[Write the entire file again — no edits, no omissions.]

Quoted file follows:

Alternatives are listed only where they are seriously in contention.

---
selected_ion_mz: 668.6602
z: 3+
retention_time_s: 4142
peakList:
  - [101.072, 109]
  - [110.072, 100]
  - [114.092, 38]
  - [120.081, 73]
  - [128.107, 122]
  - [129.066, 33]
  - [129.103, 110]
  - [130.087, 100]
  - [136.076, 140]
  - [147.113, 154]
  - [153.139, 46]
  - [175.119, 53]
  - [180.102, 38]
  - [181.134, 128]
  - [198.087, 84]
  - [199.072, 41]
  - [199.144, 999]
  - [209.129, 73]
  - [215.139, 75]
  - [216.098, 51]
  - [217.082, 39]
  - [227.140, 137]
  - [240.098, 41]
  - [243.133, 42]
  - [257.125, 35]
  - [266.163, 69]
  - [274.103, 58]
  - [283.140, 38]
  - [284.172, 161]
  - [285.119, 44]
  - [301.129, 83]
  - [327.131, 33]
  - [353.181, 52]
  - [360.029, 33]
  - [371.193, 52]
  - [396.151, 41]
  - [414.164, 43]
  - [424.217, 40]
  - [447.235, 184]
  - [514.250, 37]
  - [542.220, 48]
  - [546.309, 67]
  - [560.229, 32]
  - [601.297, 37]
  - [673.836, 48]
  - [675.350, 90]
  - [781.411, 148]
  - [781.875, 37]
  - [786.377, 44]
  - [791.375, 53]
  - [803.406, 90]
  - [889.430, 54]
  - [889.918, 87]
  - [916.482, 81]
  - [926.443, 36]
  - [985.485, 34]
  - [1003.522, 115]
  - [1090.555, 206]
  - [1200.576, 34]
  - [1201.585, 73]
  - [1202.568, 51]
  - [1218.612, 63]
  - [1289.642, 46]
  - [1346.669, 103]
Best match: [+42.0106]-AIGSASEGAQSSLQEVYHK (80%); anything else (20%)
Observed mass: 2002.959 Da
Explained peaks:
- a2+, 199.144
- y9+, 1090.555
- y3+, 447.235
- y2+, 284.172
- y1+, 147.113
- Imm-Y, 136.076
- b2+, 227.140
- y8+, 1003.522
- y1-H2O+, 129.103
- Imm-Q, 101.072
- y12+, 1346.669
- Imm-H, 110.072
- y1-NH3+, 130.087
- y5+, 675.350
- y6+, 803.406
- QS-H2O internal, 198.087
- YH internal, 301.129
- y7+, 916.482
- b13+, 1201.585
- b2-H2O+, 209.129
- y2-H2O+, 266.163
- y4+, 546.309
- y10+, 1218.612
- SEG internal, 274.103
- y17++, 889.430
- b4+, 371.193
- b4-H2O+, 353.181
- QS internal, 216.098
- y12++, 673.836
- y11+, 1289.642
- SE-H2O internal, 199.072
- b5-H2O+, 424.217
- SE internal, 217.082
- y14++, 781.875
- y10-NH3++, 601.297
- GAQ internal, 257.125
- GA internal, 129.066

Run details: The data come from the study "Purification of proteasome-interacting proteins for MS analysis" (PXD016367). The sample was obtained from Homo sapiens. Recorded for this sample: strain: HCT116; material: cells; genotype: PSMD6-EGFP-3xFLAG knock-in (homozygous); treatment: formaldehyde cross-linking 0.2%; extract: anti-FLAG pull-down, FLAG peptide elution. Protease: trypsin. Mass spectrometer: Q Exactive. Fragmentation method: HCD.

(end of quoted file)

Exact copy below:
Alternatives are listed only where they are seriously in contention.

---
selected_ion_mz: 668.6602
z: 3+
retention_time_s: 4142
peakList:
  - [101.072, 109]
  - [110.072, 100]
  - [114.092, 38]
  - [120.081, 73]
  - [128.107, 122]
  - [129.066, 33]
  - [129.103, 110]
  - [130.087, 100]
  - [136.076, 140]
  - [147.113, 154]
  - [153.139, 46]
  - [175.119, 53]
  - [180.102, 38]
  - [181.134, 128]
  - [198.087, 84]
  - [199.072, 41]
  - [199.144, 999]
  - [209.129, 73]
  - [215.139, 75]
  - [216.098, 51]
  - [217.082, 39]
  - [227.140, 137]
  - [240.098, 41]
  - [243.133, 42]
  - [257.125, 35]
  - [266.163, 69]
  - [274.103, 58]
  - [283.140, 38]
  - [284.172, 161]
  - [285.119, 44]
  - [301.129, 83]
  - [327.131, 33]
  - [353.181, 52]
  - [360.029, 33]
  - [371.193, 52]
  - [396.151, 41]
  - [414.164, 43]
  - [424.217, 40]
  - [447.235, 184]
  - [514.250, 37]
  - [542.220, 48]
  - [546.309, 67]
  - [560.229, 32]
  - [601.297, 37]
  - [673.836, 48]
  - [675.350, 90]
  - [781.411, 148]
  - [781.875, 37]
  - [786.377, 44]
  - [791.375, 53]
  - [803.406, 90]
  - [889.430, 54]
  - [889.918, 87]
  - [916.482, 81]
  - [926.443, 36]
  - [985.485, 34]
  - [1003.522, 115]
  - [1090.555, 206]
  - [1200.576, 34]
  - [1201.585, 73]
  - [1202.568, 51]
  - [1218.612, 63]
  - [1289.642, 46]
  - [1346.669, 103]
Best match: [+42.0106]-AIGSASEGAQSSLQEVYHK (80%); anything else (20%)
Observed mass: 2002.959 Da
Explained peaks:
- a2+, 199.144
- y9+, 1090.555
- y3+, 447.235
- y2+, 284.172
- y1+, 147.113
- Imm-Y, 136.076
- b2+, 227.140
- y8+, 1003.522
- y1-H2O+, 129.103
- Imm-Q, 101.072
- y12+, 1346.669
- Imm-H, 110.072
- y1-NH3+, 130.087
- y5+, 675.350
- y6+, 803.406
- QS-H2O internal, 198.087
- YH internal, 301.129
- y7+, 916.482
- b13+, 1201.585
- b2-H2O+, 209.129
- y2-H2O+, 266.163
- y4+, 546.309
- y10+, 1218.612
- SEG internal, 274.103
- y17++, 889.430
- b4+, 371.193
- b4-H2O+, 353.181
- QS internal, 216.098
- y12++, 673.836
- y11+, 1289.642
- SE-H2O internal, 199.072
- b5-H2O+, 424.217
- SE internal, 217.082
- y14++, 781.875
- y10-NH3++, 601.297
- GAQ internal, 257.125
- GA internal, 129.066

Run details: The data come from the study "Purification of proteasome-interacting proteins for MS analysis" (PXD016367). The sample was obtained from Homo sapiens. Recorded for this sample: strain: HCT116; material: cells; genotype: PSMD6-EGFP-3xFLAG knock-in (homozygous); treatment: formaldehyde cross-linking 0.2%; extract: anti-FLAG pull-down, FLAG peptide elution. Protease: trypsin. Mass spectrometer: Q Exactive. Fragmentation method: HCD.